Finally is something I’m assuming is an Atlas Cedar. A true cedar, Cedrus atlantica, not the Western cedar which is actually an arborvitae, or Thuja. This tree must have been planted here too and it’s probably 80 or 90 feet tall. I’m not 100% certain of my identification but I’m pretty sure that’s what it is. It’s native to the Atlas mountains in N. Africa and elsewhere in the mid east. Related to the Deodar and Lebanese Cedars, all Cedrus species.

I hope you’ve enjoyed this tour of the Big Trees of the Rain Forest. I’m so amazed that in this one little valley there could be all these huge trees. Obviously the rainfall is something they all love and the deep rich soil of the Olympic mountains feeds them well so they can reach record proportions. I feel lucky to have seen the ones I saw and hope that maybe we’ll hike in to see some of the others some time, tho as I get older that seems less likely. Hiking is hard work… ;)

Lovin’ the Big Trees,

Steve

Quinalt Rain Forest and Lodge

As I mentioned in my last post we just spent a week at the ocean near the Quinalt Indian Reservation. One day we took ourselves into that forest and to the Lodge there for lunch and to tour the area. The first shot is entering the Reservation tho most of the time we were slightly out of it on Park land. The first few shots are of the lodge. It was built in 1937 starting in early June and finished by late August the same year. Teddy was coming and they had to have suitable accommodations.

In 1937 Teddy Roosevelt visited the Olympic Rain Forest and was met by hordes of school children holding signs saying “Please Mr President, we children need your help. Give us our Olympic National Park”. Roosevelt said it was the “most appealingest appeal” he’d ever heard, and in June 1938 he created a 648,000 acre National Park and made it part of the National Park system. It’s now over a million acres. It celebrated its 75th anniversary last year. The lodge is at the southern most tip of the Park at the southern end of Lake Quinalt.

Looking at this structure it’s amazing to imagine them building it in under 3 months back in 1937 without the power tools we rely on today. It’s s a huge place as you can see from the picture that shows it from the back outside on the lawn. The rain gauge on the terrace shows that the highest rainfall they ever had was around 14 feet. Last year is it was 12 1/2 or so. It gets very wet here…

There are a couple of shots of the interior of the Lodge, showing the fireplace that takes 4 foot logs and the entrance to the Roosevelt Restaurant. The picture of all the photos shows the construction of the Lodge from start to finish. It’s hard to read of course but you can see the building going up fast and beautifully. The view from the Terrace shows the Lake as you see it from the dining room windows where we ate lunch. It was amazing and we saw a bald eagle perched in the top of the big Fir at the lawns edge.

Next we start to go on some walks and first encountered this tree covered with Licorice fern which I have growing in my garden. It does this thing where it grows on trunks of trees all over, even here in Seattle, but this was a fine stand of it. Next is a shot of the edge of the woods looking into the depths of the forest. Then we went on a hike on a Nature Trail and took a lot of shots along the way.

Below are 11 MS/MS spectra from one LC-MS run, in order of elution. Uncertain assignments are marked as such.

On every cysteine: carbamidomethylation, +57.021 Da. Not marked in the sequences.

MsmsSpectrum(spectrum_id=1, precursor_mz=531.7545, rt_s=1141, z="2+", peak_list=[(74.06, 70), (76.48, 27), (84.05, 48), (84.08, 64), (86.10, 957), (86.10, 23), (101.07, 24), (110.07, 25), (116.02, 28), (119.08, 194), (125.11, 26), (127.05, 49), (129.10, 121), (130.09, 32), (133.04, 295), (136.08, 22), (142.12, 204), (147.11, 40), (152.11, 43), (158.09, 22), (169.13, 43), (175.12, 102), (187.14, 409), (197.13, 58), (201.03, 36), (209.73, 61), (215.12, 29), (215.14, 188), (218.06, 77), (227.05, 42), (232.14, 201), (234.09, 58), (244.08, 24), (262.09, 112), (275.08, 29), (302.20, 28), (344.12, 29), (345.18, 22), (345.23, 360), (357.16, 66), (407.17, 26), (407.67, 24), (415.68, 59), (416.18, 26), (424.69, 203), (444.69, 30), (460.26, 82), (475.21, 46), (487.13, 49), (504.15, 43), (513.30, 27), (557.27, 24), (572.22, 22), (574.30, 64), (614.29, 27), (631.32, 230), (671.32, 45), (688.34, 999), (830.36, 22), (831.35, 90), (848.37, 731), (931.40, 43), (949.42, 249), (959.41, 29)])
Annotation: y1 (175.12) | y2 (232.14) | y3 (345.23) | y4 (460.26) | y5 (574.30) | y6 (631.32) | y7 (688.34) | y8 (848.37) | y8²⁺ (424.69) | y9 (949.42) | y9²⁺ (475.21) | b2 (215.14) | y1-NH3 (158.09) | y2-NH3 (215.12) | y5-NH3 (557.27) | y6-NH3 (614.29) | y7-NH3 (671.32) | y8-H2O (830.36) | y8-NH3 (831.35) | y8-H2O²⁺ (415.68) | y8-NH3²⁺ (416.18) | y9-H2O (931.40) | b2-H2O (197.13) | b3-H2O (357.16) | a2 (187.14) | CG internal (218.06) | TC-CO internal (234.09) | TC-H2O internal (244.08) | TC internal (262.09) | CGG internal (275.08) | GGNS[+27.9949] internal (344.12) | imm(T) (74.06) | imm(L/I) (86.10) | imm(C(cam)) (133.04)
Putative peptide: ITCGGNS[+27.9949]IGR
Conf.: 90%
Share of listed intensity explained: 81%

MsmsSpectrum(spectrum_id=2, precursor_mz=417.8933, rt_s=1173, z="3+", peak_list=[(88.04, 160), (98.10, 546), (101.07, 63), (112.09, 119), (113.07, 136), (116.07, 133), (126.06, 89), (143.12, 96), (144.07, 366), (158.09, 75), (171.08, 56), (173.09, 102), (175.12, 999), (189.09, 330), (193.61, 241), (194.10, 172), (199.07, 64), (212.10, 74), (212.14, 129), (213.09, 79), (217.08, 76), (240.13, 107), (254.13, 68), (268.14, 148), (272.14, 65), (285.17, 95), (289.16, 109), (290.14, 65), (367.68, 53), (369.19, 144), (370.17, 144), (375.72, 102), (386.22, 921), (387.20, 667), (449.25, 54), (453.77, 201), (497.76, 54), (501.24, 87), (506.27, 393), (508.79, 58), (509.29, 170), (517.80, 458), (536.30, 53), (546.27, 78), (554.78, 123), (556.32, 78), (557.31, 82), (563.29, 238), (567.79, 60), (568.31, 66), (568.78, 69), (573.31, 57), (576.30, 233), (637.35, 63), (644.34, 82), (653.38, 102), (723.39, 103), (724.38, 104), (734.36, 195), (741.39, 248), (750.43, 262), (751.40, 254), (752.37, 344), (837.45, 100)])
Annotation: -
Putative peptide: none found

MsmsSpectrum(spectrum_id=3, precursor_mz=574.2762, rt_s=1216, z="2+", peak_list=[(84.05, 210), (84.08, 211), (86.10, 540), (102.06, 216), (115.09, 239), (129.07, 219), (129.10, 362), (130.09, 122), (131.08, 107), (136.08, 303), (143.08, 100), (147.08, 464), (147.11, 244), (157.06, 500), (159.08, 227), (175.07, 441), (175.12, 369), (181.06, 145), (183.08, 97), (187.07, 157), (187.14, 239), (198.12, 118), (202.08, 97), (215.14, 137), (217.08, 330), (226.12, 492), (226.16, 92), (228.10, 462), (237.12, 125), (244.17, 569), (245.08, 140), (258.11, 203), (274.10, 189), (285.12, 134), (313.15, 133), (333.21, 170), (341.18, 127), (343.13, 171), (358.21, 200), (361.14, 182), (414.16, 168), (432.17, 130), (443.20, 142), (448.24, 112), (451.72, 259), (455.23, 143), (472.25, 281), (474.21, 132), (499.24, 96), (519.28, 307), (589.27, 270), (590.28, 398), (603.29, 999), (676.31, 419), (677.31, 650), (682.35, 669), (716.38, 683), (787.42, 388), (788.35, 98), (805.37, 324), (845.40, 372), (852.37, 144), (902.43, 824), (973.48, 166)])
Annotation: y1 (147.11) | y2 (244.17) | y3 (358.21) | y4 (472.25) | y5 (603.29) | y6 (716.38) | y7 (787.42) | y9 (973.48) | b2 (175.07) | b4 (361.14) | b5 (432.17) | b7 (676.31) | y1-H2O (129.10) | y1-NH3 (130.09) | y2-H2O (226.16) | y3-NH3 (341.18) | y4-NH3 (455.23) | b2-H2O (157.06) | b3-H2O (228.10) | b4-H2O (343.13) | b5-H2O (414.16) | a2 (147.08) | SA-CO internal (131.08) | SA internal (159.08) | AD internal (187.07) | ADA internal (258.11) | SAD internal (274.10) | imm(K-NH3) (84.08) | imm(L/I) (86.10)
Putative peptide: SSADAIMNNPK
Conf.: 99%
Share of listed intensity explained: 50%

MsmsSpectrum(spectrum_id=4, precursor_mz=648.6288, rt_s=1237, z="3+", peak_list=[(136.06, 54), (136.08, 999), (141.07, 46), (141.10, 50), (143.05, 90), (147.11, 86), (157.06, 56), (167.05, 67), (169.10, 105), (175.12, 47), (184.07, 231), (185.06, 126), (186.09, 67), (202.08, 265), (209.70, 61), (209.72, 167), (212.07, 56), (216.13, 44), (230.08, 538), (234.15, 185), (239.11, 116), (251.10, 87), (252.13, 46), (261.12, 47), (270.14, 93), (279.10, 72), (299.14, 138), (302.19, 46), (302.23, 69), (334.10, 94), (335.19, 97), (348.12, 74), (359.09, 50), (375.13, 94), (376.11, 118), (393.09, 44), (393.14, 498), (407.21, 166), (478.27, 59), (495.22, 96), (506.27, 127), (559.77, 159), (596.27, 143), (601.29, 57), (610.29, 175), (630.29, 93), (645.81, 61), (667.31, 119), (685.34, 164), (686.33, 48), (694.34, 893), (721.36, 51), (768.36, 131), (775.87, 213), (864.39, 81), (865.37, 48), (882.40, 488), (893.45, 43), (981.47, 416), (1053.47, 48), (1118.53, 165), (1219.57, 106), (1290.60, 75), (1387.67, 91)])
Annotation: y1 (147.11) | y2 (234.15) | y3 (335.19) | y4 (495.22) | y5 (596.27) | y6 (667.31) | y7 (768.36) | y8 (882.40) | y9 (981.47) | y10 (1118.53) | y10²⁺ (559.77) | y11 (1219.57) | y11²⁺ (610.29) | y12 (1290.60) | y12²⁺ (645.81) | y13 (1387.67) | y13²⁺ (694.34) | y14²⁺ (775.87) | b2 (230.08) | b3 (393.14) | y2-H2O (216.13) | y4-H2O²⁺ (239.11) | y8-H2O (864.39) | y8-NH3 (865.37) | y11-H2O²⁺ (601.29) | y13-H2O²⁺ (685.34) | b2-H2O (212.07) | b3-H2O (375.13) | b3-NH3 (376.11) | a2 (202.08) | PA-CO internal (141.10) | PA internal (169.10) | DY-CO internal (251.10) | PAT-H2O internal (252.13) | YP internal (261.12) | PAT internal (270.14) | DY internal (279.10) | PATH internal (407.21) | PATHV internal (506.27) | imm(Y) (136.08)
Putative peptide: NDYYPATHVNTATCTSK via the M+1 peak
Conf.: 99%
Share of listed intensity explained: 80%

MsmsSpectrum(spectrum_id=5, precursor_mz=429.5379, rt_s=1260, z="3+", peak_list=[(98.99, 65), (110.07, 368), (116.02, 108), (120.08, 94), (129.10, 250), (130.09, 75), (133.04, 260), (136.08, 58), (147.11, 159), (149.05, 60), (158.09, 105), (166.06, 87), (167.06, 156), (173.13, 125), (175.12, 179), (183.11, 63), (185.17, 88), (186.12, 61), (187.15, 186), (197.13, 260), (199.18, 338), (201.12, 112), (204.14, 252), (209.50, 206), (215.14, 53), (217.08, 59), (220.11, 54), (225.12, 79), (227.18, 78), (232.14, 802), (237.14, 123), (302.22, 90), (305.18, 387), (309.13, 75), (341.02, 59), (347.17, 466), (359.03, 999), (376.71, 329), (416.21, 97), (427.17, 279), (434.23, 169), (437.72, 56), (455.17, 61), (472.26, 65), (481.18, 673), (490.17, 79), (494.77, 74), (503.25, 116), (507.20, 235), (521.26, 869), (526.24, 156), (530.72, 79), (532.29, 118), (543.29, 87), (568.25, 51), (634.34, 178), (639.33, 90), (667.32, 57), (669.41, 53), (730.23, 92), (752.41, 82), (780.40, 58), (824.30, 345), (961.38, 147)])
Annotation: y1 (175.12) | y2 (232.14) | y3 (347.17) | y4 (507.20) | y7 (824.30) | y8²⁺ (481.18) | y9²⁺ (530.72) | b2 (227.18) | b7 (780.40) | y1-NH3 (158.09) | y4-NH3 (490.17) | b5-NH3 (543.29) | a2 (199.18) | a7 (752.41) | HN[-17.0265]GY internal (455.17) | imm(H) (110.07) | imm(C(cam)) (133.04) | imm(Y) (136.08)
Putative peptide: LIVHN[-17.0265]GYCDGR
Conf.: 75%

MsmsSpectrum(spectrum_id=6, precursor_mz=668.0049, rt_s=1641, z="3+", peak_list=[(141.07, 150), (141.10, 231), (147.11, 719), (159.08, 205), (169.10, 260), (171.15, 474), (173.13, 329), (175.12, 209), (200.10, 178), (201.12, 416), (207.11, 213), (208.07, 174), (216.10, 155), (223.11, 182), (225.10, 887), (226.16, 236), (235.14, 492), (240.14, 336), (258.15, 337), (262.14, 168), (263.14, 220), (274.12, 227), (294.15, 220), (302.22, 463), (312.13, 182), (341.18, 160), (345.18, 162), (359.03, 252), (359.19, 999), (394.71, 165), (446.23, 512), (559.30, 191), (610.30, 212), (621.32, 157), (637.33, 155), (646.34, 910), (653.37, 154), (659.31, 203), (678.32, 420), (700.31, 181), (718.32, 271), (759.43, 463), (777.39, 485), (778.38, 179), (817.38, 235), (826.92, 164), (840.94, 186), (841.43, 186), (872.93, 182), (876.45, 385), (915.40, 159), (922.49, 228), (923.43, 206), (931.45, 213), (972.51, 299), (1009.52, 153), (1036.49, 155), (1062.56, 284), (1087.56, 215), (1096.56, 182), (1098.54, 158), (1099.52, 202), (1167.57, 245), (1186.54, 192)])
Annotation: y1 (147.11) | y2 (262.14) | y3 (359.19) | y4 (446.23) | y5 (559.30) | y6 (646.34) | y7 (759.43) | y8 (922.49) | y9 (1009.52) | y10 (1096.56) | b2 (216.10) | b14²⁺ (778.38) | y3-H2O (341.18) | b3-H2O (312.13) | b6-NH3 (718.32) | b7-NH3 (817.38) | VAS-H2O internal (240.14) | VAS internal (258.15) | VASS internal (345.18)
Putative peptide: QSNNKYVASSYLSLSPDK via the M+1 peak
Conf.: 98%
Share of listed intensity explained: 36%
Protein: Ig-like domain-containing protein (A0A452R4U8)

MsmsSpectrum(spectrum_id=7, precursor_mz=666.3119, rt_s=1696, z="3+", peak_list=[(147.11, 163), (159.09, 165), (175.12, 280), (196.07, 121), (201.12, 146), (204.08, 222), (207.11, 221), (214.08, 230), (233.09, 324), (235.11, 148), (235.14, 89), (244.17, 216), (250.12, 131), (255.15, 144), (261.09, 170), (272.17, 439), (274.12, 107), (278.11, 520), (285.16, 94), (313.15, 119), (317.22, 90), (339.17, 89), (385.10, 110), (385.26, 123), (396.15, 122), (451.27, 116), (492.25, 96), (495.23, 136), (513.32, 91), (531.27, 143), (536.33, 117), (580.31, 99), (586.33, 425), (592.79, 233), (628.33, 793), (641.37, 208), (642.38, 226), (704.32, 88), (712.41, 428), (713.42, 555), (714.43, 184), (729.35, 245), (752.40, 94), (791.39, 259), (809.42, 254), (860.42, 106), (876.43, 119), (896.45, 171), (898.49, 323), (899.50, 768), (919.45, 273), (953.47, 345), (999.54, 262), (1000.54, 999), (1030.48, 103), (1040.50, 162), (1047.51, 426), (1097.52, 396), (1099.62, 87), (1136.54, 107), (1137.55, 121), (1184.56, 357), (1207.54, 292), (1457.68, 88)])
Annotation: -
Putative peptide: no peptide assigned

Willaby Creek runs under the road here and we can see it as it falls near the bridge and runs under it. It’s a fast flowing stream that gets pretty big in the winter season as it is rushing now. The trail follows its canyon for quite awhile till it turns back to the start of it. There are many fine ferns to see all over. Here are the Deer fern and the Sword fern, two common NW natives that I have in my yard at home. Here they cover the whole area. Quite a sight to see.

Once again we look into the deep woods and see as far as we can into them. It’s not easy as these woods are so dense. I’d never want to bushwhack in them, tho I have. It’s too dangerous and very wet. Lots of water everywhere here. It makes for a lush forest and lots of good growth. Here’s a shot of some kind of weird lichen someone put on a stump so it could be seen well. I dunno what it is but it’s beautiful up close like this.

Next I show a few nurse logs and stumps. These are decaying trees or stumps that serve as homes for new life. In some cases even big trees start out on these logs and create a new forest that way. It’s fascinating. In the middle of them is a picture of a skunk cabbage patch just starting to grow into its fluorescent yellow. Pretty cool, eh?

Next is another picture looking down into the depths of the forest. It’s just so full of life here it’s amazing how it can all fit. But each plant and animal has its role to play and together they all create this incredible ecosystem that ends with a shot of Lake Quinalt from a nice picnic area near the entrance to the Reservation.

It’s a large lake and only is used by the Native fisher folk now because of all the troubles with non-native invasive water creatures being brought in by outside anglers and boaters. Now only the Tribe can use the lake for fishing and I think that’s a good thing. It’ll preserve it from the encroachment of more of the usual development that has already happened here.

Lots of controversy is brewing out here to keep the Olympics wild, tho some locals want it kept for themselves to log and cut down the forest. You can probably tell where my sympathies lie. I sympathize with the local folks but this is a National, even a World Class, Treasure, and it needs to be protected. I think the Tribe will do a much better job of that and maintaining more of the land will only make more trees safe from the chainsaw.